Matte painting and cinema: a love affair
While it originated as a photography technique, matte painting has been used by film industry since the late 19th century, and is deeply related to the inherent illusion of Cinema. Its purpose is to create or alter scenes – mainly backgrounds – that would be too difficult or cost prohibitive to create otherwise. Originally the landscapes were hand-painted on a glass sheet, and this was certainly a time consuming and risky technique, for a small mistake could invalidate a work of months.
Since the 80s, progress achieved in computer graphics allowed artists to expand the boundaries of their possibilities, but even the most sophisticated software or digital technique would be useless without a strong creative vision and expertise
Every successful project must start with a good concept.
Matte painters are flexible and sensitive artists who must be able to build a fictional world from scratch, as well as interpret and render other people’s ideas: film-directors, screen-players or book authors.
In order to do that, they draw on many different sources – reference photos, art books, travels, pop culture, historical and ancient books and documents -and try to combine every element and inspiration in an astonishing yet consistent scene.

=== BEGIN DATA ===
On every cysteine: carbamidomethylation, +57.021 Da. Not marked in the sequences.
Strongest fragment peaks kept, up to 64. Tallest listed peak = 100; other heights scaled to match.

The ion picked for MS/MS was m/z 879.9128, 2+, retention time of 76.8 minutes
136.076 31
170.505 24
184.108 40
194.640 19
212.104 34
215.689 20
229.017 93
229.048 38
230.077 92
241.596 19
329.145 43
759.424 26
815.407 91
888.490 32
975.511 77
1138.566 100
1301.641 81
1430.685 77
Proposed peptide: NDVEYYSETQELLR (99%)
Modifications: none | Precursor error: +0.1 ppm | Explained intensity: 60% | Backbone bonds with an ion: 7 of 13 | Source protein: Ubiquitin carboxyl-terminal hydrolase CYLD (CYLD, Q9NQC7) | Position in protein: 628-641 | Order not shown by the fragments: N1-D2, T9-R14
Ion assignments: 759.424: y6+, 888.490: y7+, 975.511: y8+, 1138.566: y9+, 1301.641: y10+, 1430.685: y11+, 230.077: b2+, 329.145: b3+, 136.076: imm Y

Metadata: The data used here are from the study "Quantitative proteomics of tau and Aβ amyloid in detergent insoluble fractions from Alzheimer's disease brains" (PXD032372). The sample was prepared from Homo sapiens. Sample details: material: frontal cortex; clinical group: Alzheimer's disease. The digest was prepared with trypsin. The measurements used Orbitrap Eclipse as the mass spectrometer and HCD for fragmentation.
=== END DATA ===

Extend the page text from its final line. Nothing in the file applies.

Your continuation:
The final purpose is always to deeply involve the viewers in the story, with a seamless effect between on live action and added elements or background.
Matte painting and Technical skills
Of course technical skills are also crucial. When you realize a matte painting project you can’t help but taking into account perspective, colors and, most of all, lighting and camera movements.
Understanding the art of perspective and vanishing point allows the matte painter to make natural what doesn’t exist in nature. He must also have a deep knowledge of composition rules, as well as focal length, scale and lighting, in order to create credible scenes that could be perfectly integrated in films, videogames, or TV commercials.
Titanic: one of the last examples of old-style matte painting
One of the last examples of traditional matte painting in a digital framework is to be found in James Cameron’s Titanic. In one of the final scenes, the Carpathia ship was hand painted using oil paints and then photographed, brought into the computer and composited into the shot with a new sky, icebergs on the horizon and smaller lifeboats out in the distance.